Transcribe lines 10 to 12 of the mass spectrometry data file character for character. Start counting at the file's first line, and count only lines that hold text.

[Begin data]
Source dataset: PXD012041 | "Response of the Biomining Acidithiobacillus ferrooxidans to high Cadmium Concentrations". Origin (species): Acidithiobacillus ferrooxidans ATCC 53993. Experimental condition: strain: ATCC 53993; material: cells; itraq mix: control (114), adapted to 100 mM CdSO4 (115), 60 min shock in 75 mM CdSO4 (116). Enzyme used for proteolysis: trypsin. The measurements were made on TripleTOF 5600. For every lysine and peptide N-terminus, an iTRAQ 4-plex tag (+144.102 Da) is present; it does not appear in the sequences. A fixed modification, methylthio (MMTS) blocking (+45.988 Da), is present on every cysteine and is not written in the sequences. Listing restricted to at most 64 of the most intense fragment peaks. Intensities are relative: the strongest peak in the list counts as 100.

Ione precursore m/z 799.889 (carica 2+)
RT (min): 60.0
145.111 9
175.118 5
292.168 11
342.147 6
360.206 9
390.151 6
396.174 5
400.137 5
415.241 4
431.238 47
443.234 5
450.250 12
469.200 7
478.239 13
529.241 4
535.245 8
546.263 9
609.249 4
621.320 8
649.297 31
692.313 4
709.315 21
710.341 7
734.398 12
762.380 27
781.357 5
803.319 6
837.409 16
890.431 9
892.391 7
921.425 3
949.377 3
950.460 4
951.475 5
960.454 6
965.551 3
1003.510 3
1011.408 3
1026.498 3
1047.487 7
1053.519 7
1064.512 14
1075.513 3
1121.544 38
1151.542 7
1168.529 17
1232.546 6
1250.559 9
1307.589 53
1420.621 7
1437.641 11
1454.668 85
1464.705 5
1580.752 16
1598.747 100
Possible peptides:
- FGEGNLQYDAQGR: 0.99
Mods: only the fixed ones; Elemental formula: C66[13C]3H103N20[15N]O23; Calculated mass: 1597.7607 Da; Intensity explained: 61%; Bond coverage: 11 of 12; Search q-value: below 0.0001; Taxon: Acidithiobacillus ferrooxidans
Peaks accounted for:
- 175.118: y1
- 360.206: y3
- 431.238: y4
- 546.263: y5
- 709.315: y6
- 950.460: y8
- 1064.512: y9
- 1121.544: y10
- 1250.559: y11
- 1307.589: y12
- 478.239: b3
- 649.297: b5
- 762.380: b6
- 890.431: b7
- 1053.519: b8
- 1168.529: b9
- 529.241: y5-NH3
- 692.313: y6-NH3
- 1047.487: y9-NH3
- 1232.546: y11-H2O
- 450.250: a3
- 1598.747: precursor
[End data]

396.174 5
400.137 5
415.241 4